The tendency to find positive interpretations for negative outcomes is often called positive reappraisal, which has been found by both self-reports and functional imaging studies to reliably increase positive emotion and decrease negative emotion. Its use is also correlated with enhanced memory, closer interpersonal relationships, and overall mental health. Resisting change or hardship often comes in the form of self-blame, rumination, and catastrophic thinking, which have all been linked to anxiety and depression.

Do not seek to have events happen as you want them to, but instead want them to happen as they do happen, and your life will go well.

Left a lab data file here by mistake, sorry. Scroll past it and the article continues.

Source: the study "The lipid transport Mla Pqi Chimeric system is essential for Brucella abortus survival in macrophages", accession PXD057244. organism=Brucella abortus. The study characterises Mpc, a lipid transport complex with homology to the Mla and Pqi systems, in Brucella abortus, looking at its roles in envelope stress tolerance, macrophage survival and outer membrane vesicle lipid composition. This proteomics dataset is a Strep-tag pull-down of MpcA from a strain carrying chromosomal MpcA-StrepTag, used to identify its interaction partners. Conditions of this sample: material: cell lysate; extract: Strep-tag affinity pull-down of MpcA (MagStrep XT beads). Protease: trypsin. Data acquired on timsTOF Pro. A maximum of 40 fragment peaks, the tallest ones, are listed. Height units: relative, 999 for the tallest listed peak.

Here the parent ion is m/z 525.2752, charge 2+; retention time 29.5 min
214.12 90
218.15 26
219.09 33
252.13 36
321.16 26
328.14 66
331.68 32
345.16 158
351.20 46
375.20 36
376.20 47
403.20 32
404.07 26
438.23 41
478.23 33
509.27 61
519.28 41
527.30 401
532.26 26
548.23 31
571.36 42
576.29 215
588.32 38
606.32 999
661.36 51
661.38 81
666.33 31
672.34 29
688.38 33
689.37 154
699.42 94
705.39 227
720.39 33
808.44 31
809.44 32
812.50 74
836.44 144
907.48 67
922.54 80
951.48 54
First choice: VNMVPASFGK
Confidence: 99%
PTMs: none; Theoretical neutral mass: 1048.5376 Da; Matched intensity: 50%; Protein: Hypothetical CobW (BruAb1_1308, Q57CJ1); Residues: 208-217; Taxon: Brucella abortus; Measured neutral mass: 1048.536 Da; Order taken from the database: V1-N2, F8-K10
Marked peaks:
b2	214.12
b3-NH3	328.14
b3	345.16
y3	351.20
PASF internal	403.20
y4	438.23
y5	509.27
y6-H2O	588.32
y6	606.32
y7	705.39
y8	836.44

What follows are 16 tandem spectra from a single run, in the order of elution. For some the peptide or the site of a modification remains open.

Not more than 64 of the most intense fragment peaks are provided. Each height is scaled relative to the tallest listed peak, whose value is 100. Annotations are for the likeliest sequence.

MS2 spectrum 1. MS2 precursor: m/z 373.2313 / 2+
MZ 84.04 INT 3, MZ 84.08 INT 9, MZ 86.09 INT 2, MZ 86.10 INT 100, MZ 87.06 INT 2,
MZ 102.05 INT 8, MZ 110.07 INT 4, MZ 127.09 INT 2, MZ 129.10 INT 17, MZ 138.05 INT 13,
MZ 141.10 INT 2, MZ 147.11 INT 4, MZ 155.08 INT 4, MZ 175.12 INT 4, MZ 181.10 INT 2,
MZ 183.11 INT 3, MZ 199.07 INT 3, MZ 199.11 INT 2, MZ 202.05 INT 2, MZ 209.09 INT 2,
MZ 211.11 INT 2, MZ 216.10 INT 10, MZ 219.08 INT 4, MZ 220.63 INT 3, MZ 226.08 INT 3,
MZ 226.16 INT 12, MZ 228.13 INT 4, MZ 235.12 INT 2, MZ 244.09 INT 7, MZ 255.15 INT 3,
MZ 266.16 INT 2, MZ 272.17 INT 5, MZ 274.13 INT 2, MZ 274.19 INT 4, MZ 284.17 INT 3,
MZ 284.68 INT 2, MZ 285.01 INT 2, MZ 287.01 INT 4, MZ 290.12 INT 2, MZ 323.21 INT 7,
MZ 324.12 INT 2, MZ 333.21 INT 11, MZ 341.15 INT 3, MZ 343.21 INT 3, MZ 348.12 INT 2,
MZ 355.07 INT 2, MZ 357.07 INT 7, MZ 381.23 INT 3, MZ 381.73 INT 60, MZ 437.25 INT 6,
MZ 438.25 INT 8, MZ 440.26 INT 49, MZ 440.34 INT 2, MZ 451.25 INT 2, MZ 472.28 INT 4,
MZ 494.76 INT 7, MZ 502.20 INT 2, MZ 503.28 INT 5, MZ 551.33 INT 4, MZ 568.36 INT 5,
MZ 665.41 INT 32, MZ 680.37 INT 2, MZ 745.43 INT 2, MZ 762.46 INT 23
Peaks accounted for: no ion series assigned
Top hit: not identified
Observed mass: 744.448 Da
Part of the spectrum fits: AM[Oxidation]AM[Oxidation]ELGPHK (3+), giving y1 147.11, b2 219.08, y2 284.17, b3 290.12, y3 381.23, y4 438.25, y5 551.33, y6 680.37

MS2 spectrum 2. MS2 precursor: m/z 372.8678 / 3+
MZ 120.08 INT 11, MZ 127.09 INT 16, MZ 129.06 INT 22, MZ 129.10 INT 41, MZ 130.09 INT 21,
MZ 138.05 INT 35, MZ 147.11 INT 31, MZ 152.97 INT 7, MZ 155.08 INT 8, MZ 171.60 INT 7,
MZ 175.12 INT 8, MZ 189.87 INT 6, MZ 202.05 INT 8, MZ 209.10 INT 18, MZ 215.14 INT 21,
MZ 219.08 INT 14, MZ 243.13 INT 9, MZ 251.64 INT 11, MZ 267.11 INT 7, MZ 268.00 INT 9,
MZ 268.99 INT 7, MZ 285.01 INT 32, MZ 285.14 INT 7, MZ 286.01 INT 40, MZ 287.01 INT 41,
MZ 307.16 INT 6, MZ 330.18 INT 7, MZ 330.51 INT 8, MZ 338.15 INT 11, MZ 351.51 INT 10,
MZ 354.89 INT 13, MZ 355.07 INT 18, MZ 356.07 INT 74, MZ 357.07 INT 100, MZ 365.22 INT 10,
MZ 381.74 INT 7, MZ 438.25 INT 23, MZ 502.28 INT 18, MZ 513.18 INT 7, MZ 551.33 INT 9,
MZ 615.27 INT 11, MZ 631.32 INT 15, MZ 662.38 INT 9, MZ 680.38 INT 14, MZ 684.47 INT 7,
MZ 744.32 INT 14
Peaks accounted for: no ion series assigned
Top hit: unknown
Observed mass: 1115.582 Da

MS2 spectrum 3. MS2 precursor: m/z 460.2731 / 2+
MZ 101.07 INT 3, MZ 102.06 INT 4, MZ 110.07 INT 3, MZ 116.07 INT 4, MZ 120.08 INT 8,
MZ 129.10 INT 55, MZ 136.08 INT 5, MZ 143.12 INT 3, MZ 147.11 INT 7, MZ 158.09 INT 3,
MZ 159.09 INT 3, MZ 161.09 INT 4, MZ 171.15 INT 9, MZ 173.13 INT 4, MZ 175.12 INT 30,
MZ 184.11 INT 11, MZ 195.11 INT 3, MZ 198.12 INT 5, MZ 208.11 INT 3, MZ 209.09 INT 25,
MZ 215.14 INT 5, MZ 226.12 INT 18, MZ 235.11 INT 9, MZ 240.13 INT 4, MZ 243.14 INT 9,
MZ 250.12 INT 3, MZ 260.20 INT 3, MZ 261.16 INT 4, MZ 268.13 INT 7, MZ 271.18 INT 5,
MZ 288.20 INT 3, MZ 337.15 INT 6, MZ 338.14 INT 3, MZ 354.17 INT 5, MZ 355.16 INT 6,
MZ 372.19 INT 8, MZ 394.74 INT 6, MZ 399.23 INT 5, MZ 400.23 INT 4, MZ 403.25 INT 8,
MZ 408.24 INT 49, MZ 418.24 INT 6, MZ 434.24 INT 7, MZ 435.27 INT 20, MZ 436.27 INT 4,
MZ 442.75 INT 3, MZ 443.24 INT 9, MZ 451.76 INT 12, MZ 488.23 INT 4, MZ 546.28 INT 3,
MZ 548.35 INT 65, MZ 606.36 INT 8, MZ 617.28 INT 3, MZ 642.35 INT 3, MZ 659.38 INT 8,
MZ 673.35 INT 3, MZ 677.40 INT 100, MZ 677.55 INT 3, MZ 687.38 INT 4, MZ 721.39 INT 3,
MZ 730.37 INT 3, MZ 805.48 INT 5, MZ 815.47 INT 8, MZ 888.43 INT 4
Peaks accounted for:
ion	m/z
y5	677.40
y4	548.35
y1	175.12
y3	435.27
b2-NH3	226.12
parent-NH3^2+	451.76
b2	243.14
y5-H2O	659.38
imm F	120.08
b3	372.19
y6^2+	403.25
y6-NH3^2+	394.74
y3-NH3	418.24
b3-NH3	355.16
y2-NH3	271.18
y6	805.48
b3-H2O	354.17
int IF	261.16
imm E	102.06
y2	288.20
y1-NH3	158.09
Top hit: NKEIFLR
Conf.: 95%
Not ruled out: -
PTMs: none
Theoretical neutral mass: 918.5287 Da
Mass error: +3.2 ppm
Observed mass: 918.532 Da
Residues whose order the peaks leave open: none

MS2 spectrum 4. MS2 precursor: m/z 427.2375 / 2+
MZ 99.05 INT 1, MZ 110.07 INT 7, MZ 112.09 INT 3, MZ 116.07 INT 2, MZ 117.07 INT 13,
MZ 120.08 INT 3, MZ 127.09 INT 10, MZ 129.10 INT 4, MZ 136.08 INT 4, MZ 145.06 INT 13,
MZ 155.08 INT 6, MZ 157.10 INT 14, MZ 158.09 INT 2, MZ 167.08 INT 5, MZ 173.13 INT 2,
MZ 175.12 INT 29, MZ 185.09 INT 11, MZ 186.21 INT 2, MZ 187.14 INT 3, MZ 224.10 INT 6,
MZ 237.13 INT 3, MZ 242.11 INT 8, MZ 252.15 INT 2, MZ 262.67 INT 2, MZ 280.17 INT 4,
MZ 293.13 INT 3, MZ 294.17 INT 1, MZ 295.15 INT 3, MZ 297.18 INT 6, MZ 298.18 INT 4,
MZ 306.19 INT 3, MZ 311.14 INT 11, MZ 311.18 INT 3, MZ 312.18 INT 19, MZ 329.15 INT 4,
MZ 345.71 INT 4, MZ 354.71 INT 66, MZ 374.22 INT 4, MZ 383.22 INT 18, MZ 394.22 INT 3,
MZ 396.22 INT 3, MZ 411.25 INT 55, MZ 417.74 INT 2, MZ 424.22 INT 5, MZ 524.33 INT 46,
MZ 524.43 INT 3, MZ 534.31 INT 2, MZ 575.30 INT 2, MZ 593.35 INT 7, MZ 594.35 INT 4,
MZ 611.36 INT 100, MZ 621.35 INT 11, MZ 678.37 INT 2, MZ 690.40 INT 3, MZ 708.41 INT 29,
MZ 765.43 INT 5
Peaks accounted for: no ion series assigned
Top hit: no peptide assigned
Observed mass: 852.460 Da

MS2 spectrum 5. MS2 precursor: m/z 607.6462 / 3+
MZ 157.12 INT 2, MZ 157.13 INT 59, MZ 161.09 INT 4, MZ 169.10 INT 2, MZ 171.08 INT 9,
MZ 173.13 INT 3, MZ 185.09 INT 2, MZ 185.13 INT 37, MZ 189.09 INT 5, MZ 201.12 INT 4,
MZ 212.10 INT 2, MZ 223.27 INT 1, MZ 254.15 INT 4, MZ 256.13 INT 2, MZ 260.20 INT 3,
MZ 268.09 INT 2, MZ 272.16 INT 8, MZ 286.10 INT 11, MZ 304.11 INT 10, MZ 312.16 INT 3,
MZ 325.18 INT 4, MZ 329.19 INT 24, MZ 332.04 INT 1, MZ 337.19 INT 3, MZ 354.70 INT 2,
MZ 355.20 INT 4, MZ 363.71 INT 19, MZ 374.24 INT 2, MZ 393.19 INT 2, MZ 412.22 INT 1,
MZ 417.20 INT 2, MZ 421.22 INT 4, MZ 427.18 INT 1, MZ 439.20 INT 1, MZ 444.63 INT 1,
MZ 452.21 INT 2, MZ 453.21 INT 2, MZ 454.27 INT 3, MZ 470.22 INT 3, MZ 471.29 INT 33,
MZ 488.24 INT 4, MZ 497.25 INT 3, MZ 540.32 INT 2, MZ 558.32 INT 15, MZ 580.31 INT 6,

Epictetus, Enchiridion, Chapter 8

Learning the ways of your desires and strengthening the skill of modulating them will require patience, but once you have done this, you will be able to use this craft in real time. When an obstacle stands in your way, you will instantly arrange your desires to avoid the emotional friction and focus your attention on responding to the obstacle. You can learn to adjust the dials of desire at will, largely eliminating the tendency to suffer over ungratified longings.

Ryan A. Bush is the author of Designing the Mind: The Principles of Psychitecture and founder of the Designing the Mind organization. Its central theme of psychitecture represents a new, modern way of viewing and iteratively improving your mind integrating wisdom from Stoicism, Buddhism, cognitive therapy, and more. You can learn more at Designing the Mind, and find DTM on Instagram and Twitter.

The Stoic – January 2021 Issue